“I can’t, sir,” the sick man said, “for I have no one to put me into the pool when the water bubbles up. Someone else always gets there ahead of me.”
— John 5:7 NLT

"It's not my fault", we say. Of course I can't get well. I try and try, but nothing ever happens. 

His un-wellness had become his identity. And his identity was so pervasive, that even a simple but direct question of the Son of God could not penetrate it. 

Yet, Jesus continues to invite the man into wholeness. 

What would it take for this man to say, "yes, I want to get well?"

Craig Groeschel says, "you can have control, or you can have growth, but you can't have both."

So true. 

Jesus told him, “Stand up, pick up your mat, and walk!” Instantly, the man was healed! He tolled up his sleeping mat and began walking!
— John 5:8-9 NLT

This is what Jesus invites you into as well. Jesus invites you into a life of wholeness.  A life of trust, where you take him at his word. A life where you stop making excuses about your identity, and believe his words more than the words you currently believe about yourself.

Jesus gives you a new name. No longer are you the unlucky lame one. You are restored. You are healed. You are redeemed.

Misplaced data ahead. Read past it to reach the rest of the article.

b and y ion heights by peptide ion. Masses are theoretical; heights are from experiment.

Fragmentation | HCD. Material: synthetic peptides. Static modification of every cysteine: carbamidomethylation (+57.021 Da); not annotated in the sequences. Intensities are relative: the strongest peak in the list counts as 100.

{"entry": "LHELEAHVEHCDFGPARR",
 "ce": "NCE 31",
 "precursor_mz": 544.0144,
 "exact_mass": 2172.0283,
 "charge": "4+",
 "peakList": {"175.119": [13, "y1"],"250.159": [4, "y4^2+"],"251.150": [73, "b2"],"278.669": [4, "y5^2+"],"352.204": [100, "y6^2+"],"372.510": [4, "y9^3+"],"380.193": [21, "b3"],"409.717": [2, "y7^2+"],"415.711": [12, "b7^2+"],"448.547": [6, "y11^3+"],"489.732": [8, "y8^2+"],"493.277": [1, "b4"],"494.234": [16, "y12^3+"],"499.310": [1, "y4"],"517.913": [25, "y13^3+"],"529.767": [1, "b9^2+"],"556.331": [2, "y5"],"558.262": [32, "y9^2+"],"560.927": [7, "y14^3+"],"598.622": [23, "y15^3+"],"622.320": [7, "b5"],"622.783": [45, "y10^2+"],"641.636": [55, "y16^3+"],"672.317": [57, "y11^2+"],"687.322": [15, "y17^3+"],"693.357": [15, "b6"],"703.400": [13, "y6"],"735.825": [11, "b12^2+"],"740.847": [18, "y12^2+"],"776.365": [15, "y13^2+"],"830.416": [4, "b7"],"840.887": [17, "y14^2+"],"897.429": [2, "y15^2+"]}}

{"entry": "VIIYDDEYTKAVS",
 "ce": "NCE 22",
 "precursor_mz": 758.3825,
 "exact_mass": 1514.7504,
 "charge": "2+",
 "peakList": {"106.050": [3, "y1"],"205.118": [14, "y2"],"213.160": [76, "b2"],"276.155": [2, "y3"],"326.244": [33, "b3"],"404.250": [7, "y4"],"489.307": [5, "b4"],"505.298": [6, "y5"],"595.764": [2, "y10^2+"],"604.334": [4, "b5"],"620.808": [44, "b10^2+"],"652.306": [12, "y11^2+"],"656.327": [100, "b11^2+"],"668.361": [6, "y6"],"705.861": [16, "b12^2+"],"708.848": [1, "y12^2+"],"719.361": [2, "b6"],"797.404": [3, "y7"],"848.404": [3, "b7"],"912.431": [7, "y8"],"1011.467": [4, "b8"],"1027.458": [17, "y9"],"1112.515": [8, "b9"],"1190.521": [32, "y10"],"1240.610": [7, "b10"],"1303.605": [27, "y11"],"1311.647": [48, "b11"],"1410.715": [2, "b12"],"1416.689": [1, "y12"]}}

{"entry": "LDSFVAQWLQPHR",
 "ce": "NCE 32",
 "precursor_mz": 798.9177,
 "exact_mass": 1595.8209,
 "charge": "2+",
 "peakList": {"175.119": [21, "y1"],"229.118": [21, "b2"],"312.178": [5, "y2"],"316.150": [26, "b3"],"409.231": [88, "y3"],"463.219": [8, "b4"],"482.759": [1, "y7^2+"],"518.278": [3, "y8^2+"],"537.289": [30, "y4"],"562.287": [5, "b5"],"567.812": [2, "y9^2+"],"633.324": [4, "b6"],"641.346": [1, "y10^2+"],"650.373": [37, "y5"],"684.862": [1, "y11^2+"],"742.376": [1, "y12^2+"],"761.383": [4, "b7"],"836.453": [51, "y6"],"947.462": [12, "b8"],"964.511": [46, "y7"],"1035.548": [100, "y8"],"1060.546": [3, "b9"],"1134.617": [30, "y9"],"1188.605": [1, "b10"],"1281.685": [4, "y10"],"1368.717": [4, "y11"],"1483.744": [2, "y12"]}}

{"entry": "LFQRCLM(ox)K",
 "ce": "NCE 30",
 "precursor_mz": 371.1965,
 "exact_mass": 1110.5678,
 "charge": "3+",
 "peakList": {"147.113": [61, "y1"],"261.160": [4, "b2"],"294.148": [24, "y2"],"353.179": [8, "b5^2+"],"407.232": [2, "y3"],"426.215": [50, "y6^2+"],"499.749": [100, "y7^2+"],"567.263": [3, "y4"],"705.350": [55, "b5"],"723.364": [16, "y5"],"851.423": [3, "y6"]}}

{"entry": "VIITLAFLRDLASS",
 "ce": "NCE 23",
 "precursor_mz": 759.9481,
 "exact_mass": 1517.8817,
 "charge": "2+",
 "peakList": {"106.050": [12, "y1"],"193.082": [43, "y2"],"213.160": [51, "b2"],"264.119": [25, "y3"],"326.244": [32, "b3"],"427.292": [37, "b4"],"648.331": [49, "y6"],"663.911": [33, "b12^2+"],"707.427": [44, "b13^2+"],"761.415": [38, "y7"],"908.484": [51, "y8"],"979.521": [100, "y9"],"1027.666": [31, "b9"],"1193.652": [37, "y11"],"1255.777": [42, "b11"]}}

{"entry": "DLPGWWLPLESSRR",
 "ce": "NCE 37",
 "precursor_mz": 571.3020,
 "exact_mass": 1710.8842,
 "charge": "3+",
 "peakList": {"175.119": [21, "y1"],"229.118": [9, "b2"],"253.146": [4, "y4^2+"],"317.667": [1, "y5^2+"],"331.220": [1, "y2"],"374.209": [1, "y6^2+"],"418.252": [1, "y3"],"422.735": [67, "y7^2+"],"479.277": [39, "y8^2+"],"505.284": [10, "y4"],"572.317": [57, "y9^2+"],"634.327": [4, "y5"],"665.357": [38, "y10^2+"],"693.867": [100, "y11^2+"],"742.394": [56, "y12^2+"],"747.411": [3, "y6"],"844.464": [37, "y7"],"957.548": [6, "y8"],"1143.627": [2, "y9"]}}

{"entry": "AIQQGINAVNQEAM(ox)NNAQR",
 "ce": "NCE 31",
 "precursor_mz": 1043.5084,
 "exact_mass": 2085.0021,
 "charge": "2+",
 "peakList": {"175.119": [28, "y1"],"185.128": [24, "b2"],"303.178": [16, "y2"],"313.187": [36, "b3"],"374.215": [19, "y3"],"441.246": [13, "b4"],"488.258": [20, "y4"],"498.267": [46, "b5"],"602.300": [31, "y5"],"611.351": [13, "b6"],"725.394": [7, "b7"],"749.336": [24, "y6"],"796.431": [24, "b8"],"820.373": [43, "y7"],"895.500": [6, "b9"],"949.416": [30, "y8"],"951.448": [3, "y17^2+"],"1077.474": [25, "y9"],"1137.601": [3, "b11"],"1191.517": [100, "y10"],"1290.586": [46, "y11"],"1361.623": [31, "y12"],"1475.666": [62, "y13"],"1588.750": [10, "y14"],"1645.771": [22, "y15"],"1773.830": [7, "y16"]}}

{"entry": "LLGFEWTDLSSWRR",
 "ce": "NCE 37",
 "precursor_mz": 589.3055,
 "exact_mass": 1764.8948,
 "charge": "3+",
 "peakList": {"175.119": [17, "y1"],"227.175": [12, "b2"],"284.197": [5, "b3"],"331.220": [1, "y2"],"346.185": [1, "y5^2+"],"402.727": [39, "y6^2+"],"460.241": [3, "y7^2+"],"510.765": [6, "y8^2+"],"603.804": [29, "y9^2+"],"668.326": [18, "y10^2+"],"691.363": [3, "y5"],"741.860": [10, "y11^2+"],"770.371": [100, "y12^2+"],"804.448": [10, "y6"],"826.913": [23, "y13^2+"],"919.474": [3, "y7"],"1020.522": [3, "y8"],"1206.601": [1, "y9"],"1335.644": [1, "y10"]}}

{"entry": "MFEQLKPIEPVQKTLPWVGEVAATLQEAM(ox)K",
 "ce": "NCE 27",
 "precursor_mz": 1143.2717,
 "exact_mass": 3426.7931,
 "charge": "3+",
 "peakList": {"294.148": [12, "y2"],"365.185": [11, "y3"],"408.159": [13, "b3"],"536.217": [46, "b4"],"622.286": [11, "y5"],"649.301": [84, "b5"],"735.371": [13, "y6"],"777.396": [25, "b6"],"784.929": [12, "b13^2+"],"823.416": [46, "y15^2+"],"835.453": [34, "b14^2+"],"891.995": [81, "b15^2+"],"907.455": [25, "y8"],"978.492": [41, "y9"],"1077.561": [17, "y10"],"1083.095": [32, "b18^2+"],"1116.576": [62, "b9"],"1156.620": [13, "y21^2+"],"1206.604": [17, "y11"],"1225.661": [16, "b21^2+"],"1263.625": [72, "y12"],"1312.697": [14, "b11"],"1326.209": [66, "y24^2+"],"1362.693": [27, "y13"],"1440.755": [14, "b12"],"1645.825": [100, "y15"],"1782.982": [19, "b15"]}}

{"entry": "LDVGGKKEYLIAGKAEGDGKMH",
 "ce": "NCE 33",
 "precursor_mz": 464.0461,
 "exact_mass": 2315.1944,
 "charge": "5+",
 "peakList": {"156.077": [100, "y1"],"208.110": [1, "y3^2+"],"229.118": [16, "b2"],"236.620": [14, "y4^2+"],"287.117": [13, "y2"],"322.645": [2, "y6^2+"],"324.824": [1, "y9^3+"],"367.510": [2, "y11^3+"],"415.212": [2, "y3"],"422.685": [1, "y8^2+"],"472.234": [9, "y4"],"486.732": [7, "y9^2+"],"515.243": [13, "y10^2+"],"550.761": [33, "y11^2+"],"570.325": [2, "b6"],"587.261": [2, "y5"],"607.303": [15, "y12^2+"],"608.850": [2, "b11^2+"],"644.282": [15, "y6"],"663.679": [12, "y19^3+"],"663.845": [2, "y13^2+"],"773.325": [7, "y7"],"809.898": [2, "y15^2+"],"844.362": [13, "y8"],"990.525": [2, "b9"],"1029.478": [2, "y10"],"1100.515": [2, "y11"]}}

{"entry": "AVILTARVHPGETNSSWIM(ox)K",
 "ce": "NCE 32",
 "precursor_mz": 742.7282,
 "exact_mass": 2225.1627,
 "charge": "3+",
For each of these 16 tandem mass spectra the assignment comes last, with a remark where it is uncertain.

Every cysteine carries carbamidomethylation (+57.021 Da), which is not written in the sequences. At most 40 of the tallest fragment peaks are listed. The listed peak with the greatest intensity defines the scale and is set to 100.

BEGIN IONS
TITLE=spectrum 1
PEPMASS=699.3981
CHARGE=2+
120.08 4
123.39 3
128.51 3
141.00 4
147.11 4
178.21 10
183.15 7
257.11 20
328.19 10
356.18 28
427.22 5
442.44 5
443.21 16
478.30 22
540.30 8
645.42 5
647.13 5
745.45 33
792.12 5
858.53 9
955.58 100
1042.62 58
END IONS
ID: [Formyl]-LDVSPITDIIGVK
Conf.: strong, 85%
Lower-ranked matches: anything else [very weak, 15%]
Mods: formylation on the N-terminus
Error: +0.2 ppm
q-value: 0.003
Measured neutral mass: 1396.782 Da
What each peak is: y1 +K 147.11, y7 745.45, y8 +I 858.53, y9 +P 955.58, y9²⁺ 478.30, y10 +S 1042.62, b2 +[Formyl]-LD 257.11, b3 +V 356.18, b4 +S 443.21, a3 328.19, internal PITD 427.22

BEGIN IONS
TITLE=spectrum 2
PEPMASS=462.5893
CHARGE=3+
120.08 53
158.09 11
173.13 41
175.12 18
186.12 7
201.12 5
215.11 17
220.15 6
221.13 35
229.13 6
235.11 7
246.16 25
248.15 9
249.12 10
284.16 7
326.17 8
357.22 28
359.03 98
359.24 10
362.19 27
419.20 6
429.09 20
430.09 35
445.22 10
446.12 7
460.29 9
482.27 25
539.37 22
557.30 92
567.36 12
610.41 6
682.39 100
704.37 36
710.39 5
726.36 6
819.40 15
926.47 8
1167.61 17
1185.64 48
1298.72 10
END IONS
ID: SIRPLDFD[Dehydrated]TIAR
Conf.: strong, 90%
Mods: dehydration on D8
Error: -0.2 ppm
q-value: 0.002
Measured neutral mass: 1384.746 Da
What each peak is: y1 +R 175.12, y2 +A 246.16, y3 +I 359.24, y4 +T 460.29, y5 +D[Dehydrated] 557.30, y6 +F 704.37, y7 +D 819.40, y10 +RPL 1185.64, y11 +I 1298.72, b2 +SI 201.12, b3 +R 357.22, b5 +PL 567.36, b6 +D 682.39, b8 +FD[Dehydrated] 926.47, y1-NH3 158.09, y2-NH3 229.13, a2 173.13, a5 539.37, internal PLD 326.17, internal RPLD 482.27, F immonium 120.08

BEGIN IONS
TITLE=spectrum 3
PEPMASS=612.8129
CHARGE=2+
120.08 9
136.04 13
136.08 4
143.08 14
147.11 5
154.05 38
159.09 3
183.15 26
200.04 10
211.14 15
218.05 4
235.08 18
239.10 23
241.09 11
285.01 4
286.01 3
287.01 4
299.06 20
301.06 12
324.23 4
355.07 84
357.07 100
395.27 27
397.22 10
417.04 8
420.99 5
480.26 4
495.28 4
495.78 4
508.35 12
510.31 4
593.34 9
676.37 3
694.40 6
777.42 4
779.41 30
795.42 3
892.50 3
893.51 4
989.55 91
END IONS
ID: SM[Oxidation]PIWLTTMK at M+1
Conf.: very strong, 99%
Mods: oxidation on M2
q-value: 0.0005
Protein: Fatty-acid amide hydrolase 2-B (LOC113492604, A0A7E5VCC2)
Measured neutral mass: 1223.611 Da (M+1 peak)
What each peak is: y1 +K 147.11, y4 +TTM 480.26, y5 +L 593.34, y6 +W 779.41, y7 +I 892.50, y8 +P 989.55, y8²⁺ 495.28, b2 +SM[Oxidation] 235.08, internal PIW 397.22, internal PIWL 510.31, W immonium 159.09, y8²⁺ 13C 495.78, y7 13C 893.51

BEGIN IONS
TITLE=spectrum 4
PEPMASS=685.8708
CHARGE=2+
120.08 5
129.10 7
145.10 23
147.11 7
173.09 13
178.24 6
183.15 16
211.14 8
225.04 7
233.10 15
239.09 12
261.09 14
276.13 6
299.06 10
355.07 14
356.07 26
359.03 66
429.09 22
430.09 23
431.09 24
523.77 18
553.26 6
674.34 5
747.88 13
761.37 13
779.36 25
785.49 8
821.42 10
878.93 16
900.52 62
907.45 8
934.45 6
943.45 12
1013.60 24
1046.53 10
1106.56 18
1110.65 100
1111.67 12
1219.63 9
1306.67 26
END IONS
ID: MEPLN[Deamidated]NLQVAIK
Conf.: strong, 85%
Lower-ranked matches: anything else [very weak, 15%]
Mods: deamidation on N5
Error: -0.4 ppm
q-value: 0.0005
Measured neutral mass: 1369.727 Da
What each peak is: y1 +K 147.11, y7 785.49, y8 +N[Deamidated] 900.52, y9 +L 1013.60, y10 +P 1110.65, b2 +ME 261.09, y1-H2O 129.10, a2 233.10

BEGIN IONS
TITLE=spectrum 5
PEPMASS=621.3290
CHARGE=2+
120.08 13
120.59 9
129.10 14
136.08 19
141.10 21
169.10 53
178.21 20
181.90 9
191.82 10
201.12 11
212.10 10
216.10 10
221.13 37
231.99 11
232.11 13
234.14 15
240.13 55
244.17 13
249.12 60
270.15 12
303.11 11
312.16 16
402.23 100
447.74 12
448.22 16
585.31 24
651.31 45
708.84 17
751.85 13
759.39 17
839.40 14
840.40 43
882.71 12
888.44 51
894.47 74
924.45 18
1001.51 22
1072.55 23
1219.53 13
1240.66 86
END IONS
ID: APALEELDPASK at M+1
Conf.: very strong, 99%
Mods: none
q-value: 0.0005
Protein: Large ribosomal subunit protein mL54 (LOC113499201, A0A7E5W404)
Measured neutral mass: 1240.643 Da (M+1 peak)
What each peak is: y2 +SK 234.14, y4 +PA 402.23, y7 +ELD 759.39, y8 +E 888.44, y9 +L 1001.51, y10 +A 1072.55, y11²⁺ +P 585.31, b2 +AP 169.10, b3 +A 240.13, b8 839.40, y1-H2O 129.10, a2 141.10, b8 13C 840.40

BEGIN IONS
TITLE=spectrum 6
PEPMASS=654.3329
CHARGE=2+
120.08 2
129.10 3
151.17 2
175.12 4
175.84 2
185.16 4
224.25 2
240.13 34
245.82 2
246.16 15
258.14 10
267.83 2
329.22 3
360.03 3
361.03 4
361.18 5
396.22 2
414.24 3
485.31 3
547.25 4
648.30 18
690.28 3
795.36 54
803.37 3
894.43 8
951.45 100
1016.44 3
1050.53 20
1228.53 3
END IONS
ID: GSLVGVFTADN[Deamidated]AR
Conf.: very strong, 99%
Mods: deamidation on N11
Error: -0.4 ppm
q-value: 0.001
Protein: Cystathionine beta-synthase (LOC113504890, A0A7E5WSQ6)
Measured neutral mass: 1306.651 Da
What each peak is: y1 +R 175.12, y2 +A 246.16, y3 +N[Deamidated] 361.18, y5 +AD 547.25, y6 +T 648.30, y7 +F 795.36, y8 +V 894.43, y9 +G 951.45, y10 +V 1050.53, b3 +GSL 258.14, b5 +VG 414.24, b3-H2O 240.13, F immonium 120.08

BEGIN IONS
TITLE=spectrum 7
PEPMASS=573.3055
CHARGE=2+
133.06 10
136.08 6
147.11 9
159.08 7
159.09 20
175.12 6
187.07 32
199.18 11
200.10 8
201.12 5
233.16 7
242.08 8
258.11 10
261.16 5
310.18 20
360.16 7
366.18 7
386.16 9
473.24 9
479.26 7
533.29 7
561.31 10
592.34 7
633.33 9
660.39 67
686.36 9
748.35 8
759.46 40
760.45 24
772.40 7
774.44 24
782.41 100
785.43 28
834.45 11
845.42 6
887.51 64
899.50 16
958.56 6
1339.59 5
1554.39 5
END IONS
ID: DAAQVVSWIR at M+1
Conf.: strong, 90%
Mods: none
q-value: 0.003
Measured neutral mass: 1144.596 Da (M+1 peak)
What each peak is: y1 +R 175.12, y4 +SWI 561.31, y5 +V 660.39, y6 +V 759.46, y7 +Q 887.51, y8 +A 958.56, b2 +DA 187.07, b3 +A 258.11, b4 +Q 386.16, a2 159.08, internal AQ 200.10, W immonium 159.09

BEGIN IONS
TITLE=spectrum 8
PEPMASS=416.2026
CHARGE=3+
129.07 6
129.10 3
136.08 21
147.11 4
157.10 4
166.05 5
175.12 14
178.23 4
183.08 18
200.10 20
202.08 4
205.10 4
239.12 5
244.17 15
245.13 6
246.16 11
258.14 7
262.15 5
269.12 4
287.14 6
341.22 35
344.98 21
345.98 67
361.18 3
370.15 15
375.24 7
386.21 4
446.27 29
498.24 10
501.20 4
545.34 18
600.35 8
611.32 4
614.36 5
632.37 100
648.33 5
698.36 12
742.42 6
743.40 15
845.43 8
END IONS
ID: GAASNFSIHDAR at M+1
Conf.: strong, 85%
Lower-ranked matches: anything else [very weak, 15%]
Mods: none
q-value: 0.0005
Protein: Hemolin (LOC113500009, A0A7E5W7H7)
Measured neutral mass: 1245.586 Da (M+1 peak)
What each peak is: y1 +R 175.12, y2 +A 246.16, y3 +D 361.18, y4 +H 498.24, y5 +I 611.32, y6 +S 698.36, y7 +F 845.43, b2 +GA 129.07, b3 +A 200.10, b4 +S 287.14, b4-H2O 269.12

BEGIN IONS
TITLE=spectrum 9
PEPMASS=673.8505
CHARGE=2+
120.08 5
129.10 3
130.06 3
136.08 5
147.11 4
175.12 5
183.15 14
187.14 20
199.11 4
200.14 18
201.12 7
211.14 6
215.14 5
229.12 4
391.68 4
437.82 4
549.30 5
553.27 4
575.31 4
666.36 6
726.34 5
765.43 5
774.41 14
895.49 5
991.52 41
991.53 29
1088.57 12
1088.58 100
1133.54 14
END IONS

Jesus does that.

Jesus invites you out of the stands, and onto the field.

You're invited into a life of spiritual transformation.

The only questions you have to wrestle with right now is, "Do you want to get well?"

Shame, Isolation, and Pastoral Leadership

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This one is for my pastor friends.

I'm reading this fantastic book called Fail by J.R. Briggs (that's the photo quote here). I highly recommend J.R.'s book to anyone is pastoral leadership, or anyone who wants to understand how exhausting pastoral leadership can be.

Being a pastor is terribly difficult. Us pastors, we all know this.

We bring our own stories of shame, pain, fear, and neediness into our leadership. The result can be less than flattering at best, and seriously abusive or harmful at worst.